Long Distance Love and Friendship
I was in college when I met my first boyfriend. He was presenting at a conference, I was working the registration table (and various other parts of the event). Although we did have shared interests, I have always wondered if we would have gotten together had there been anyone else our age in attendance.
We hit it off, and then the weekend was over. He lived in Chicago and went to school in Texas. I went to school in Indiana and lived in Washington State.
We began to “date” over the distance.
It was eight months before we saw each other again. Eight months of phone calls in the stairwell, emails, and Skype. We’d been dating for eight months, but we were just going on our first date. That first date was all about making up for lost time. We went ice skating, had coffee, and went to dinner.
But even though we were thrilled to be in the same place at last, we were strangers to each other in some ways. I didn’t know all of the facial expressions that went along with his words. I had forgotten how much taller he was than I am. I was tentative about physical and verbal closeness, suddenly shy without the phone, or thousands of miles, between us.
That relationship ended when he was honest about the things he left out of our conversations. As he shared those hard, sad things with me, it became clear that I was in love with someone I didn’t know at all. Someone who had hidden himself in the distance.
I vowed never to date long-distance again.
Many years from that day, I am in many long-distance relationships. These people are as near to me as Portland and Seattle, and as far away as the Midwest, Durham (in both the US and UK), Pennsylvania and the Netherlands.
It didn’t take me long to discover that the writing community was tight knit, and in many cases, very supportive. I was thrilled to glean blogging tips and book recommendations, as well as finding critique groups to belong in, and beta readers for longer projects. But the most unexpected part of being in this online community, was the friendship.
I’ve written this month about some of my challenges with friendship, learning to listen when people are saying no to relationships and what it costs me to pretend to be someone else for the sake of a relationship. It’s difficult to find kindred spirits, and my in-person ones are few and far between (and greatly treasured). But in the blogosphere, and the Twittersphere, I discovered a concentrated pool of kindred spirits. We were writing about the same things, talking about the same things, hoping for the same things. These friendships became just as real to me as any I have in “real life.”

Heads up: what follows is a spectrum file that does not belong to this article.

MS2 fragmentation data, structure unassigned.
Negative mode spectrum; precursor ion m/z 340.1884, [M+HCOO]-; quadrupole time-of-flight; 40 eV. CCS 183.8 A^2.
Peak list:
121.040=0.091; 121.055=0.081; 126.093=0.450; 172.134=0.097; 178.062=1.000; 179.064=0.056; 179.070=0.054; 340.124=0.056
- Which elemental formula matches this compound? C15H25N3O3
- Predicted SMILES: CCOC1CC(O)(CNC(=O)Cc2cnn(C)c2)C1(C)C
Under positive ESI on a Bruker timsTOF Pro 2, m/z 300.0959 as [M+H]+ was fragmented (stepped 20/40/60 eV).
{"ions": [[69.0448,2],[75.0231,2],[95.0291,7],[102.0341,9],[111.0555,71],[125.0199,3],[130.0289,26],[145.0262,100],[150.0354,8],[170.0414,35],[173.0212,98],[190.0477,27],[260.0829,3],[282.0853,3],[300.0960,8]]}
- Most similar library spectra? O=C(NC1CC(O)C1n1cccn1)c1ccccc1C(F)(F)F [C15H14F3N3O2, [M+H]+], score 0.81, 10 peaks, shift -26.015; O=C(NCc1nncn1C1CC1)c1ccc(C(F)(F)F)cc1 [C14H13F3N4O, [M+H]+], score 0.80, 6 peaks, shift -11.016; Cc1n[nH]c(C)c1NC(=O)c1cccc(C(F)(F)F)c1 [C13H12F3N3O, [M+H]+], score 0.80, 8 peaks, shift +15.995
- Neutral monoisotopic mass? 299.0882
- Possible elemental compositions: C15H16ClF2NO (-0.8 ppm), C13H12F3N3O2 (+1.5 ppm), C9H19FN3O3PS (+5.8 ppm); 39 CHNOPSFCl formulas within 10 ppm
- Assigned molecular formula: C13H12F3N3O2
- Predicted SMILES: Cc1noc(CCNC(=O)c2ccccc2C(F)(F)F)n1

At the beginning of last year, in response to a resolution question, I responded that I wanted to meet some of my online friends in real life. Those words became prophetic.
One of my first in real life meetings took place in late January, almost a year ago. At each step in the process, I addressed my nerves. My friend Natalie and I were planning to meet between Portland and Spokane, in Walla Walla for the weekend. I wondered if I was crazy. I wondered if we would have to warm up to each other, the way I had with my ex. I wondered if the time would drag, or if our friendship would go up in smoke when we were actually face to face.
I arrived first, checked into the hotel, and waited.
As soon as she came in the door, I knew I needn’t have worried. I was in a hug almost before I could think. I’m not sure that we stopped talking at all. She fell asleep mid-sentence.
Almost a year later, Natalie is still one of the first people I want to process with, share a story from a date (good or bad), or ask to pray for me. We have made long-distance work.
Looking back on last year, I realize that I met 40+ online friends in real life. There were a couple of disappointing encounters, but on the whole, the overwhelming majority were the people I loved online, in real life. They weren’t hiding anything in the distance.
In addition to these friends, I met new far away friends to begin keeping in touch with through the internet. These friendships have become precious and life-giving, as well.
I didn’t get many Christmas cards this year, but the majority of the ones I did get were from online friends. When I moved into my new house, I got a housewarming present from a Twitter friend. When I began dealing with my depression diagnosis, I found a listening, sympathetic ear across an eight-hour time difference. When my heart got broken, I picked up my phone.
In the midst of meeting and connecting with all of these wonderful people, I realized that what had happened with my boyfriend wasn’t about the distance, but about him. He would have proven to be that same person, had we been living in the same city, I just might have seen it sooner. Maybe.
Preceding my long distance relationship with my boyfriend, a friendship blossomed between me and a writer I greatly admired. I wrote her a fan email in college, and she responded. To this day, seven years later, I’m not sure I’ll ever have a better friend. I’m sure that relationship planted the seed for a fearless search for connection, even if I had to get it mail order.
There are those people who get you. They are your tribe, your people. Then there are people who don’t get you, but still love you dearly. I have found both kinds across the miles.
My friend Natalie and I like to use the hashtag: #TwitterFriendsAreRealFriendsYo. I have found that to be true. Like all real friends, we don’t escape the ugly, and the hurtful, but we also don’t escape real connection, or belonging.